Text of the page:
Answer: D. 1944
Health professionals must familiarize themselves with relevant reporting statutes and arm themselves with knowledge about what constitutes neglect or abuse. In 1944, the US Supreme Court confirmed the authority of states to intervene in family relationships to protect children.1
In 1961, physical child abuse was recognized by the medical profession as the “battered child syndrome,” which was characterized by severe physical injury, and even the death of a child.4 Subsequently, during the 1960s, a number of states began adopting laws mandating that suspected physical and/or sexual abuse of minors be reported.
Some jurisdictions mandate the reporting of suspected maltreatment or abuse of various vulnerable populations besides children (eg, the elderly, developmentally disabled persons, the severely disabled). Jurisdictions may require a telephone call or a written statement within 24 to 36 hours of finding out about a reportable event. Maintaining documentation that a suspected incident has been reported is important.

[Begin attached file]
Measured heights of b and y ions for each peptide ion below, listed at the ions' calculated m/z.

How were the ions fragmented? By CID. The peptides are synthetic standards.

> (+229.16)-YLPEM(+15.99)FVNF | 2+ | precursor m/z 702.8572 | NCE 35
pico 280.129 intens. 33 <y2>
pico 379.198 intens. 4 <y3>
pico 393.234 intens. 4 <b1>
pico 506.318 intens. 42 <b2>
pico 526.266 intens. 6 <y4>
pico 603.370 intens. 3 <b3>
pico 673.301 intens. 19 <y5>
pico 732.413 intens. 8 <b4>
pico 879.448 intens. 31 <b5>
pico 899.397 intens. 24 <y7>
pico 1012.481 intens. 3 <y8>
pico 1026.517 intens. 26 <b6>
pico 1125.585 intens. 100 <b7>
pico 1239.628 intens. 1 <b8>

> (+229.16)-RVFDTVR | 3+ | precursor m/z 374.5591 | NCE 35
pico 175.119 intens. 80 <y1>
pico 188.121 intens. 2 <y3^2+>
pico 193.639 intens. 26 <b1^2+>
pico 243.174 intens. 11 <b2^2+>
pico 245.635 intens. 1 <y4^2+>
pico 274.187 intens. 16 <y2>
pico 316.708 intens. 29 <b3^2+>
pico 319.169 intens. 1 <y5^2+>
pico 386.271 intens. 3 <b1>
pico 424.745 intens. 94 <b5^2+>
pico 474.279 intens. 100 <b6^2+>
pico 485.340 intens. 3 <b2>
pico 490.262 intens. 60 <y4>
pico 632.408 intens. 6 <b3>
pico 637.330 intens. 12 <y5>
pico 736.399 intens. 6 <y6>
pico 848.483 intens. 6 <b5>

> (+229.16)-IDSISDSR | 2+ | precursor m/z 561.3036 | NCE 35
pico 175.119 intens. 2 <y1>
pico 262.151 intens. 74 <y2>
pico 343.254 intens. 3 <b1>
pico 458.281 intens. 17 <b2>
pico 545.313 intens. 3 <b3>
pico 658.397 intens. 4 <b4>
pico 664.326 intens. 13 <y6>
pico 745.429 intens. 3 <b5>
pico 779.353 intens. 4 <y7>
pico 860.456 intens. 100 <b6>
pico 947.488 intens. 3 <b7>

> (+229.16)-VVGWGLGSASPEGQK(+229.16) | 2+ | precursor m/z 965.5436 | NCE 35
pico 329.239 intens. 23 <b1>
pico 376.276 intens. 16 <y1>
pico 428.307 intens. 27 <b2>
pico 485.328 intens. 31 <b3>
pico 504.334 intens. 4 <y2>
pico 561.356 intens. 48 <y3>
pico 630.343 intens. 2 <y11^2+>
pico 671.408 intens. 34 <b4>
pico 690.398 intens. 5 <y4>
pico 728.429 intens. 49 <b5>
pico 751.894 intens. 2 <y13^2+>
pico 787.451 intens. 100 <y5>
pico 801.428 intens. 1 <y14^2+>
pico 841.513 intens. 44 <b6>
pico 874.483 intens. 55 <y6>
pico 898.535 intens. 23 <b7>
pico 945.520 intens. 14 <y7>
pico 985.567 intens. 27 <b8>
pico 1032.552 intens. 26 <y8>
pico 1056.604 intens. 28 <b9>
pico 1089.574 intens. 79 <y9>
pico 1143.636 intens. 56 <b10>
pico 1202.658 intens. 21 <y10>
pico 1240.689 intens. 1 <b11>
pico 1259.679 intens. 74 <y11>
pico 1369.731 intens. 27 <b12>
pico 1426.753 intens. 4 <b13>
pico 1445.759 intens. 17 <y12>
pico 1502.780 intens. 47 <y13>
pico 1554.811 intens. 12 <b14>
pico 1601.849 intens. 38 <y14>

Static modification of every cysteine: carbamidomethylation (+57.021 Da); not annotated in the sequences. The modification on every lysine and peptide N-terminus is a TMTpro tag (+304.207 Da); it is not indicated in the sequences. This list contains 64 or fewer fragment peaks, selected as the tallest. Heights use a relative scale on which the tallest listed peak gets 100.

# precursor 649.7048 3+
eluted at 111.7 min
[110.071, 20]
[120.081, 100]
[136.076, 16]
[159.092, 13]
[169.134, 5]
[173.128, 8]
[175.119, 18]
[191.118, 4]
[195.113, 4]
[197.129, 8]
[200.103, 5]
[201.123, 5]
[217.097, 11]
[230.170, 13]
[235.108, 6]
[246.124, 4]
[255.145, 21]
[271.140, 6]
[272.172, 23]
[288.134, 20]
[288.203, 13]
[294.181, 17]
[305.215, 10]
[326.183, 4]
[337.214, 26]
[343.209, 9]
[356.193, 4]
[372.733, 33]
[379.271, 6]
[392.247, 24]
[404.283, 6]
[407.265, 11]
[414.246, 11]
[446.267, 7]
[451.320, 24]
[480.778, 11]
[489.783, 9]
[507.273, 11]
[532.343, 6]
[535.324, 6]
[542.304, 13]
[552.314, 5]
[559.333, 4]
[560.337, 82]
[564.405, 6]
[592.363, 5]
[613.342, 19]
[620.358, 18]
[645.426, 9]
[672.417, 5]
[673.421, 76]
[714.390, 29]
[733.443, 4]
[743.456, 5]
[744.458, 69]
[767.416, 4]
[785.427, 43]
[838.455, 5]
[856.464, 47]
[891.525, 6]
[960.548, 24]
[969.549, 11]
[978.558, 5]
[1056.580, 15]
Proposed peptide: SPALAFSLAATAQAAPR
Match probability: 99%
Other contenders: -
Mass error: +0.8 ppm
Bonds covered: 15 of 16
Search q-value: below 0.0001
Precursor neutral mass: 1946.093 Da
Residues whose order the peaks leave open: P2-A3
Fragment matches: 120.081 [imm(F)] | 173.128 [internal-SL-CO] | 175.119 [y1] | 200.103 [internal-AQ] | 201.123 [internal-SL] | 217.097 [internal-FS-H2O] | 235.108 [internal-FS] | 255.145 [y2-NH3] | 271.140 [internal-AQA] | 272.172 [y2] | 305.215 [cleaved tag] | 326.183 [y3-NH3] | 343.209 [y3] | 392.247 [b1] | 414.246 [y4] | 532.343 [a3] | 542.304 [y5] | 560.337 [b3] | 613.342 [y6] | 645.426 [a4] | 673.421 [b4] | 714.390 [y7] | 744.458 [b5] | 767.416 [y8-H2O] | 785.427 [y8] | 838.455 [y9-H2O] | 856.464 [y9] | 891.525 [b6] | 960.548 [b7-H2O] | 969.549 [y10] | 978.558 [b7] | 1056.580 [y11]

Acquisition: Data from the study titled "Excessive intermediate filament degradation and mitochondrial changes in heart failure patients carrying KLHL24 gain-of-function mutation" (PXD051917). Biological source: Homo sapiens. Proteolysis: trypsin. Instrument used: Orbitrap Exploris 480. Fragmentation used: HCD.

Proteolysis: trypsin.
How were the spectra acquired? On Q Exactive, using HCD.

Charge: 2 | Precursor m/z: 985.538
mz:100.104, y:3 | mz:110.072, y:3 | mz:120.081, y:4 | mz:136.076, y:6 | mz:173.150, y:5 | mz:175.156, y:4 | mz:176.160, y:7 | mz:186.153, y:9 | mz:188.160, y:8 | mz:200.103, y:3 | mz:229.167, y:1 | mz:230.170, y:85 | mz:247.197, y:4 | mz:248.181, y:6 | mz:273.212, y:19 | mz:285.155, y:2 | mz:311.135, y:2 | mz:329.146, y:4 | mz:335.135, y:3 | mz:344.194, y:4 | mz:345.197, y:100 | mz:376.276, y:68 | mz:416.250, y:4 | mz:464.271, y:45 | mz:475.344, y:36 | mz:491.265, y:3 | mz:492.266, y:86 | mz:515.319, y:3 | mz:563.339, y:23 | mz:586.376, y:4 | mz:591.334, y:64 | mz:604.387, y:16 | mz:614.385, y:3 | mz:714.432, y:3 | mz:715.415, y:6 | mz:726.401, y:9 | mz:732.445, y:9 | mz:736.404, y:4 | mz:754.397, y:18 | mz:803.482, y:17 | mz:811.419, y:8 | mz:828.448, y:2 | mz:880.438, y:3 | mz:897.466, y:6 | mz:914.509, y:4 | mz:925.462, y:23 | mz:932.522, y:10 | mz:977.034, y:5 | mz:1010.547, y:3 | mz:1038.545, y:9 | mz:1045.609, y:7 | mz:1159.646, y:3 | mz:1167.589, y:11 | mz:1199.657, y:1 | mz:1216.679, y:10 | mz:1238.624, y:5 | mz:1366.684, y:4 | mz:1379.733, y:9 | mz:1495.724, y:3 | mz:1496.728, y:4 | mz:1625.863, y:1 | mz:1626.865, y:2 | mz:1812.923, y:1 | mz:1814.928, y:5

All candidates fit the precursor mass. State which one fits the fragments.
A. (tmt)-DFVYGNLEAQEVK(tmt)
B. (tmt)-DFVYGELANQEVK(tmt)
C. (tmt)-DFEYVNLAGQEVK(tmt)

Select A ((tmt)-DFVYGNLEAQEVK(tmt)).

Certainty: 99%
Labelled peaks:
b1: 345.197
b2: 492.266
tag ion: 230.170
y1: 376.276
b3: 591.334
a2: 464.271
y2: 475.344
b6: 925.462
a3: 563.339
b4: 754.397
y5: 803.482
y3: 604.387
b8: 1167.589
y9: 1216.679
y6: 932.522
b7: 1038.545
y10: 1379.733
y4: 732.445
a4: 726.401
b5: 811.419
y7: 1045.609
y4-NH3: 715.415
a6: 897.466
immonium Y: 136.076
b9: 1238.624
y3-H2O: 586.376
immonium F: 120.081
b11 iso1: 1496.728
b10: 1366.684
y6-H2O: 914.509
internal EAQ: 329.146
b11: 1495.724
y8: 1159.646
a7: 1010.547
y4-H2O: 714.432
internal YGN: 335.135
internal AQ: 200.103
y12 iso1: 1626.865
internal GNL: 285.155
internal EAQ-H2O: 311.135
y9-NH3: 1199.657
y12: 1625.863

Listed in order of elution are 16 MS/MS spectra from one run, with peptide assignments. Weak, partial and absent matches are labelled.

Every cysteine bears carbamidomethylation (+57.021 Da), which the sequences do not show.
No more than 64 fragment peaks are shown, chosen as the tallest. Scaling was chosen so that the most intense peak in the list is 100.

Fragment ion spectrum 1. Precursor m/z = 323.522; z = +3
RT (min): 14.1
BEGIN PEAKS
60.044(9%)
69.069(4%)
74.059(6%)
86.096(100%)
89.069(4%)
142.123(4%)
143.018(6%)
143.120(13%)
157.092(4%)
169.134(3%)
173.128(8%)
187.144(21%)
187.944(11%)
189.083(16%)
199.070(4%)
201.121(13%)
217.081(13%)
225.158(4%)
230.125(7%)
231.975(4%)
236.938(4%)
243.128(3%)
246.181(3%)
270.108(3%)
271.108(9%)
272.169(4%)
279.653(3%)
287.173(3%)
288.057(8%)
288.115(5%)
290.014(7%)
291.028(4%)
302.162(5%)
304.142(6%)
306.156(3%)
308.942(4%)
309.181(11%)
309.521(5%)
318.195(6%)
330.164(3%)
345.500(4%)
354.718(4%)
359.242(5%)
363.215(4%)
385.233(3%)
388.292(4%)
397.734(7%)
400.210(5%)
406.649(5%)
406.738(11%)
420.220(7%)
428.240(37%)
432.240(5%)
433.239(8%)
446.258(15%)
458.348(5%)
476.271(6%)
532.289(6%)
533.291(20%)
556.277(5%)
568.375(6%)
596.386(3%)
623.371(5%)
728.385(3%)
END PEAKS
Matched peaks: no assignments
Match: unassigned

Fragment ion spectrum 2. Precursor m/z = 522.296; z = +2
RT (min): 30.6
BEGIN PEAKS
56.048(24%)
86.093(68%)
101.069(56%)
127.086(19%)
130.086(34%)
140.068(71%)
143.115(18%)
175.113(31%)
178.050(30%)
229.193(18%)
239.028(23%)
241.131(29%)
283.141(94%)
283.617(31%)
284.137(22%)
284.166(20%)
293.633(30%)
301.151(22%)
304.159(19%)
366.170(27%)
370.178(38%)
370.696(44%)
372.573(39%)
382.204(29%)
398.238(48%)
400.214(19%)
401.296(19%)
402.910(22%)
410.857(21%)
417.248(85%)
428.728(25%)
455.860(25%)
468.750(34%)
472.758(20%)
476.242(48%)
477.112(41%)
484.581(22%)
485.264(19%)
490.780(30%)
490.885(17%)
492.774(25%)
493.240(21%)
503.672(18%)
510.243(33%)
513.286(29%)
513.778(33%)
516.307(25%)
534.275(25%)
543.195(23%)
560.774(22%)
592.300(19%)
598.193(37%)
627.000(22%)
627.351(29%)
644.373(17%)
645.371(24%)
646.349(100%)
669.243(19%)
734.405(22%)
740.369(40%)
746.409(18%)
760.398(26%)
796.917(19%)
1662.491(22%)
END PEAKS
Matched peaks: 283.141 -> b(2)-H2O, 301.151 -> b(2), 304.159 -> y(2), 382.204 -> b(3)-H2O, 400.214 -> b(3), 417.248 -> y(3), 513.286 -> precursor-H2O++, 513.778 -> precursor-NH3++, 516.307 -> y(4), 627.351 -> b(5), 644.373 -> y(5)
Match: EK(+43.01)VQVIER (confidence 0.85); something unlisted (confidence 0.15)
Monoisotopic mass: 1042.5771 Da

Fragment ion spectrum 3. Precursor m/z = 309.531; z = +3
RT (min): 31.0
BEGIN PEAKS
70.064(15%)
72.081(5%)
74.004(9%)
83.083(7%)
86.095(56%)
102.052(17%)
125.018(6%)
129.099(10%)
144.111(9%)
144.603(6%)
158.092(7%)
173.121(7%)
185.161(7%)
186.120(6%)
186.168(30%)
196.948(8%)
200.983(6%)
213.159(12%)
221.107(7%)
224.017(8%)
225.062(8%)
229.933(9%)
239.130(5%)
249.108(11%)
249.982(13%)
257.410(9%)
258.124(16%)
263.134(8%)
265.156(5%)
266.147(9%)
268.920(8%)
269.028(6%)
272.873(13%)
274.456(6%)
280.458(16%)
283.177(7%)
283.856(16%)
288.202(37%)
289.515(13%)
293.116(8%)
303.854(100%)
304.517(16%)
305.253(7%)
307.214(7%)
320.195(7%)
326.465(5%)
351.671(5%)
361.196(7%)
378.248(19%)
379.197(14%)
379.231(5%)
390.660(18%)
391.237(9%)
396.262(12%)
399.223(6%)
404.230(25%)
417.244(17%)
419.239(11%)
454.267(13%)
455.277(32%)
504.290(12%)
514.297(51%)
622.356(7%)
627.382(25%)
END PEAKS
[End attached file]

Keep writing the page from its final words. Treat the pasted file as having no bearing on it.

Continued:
For more on this topic, see “Mandatory Reporting of Suspected Child Abuse,” on which this quiz was based.
1. Prince v Massachusetts, 321 US 158, 165 (1944).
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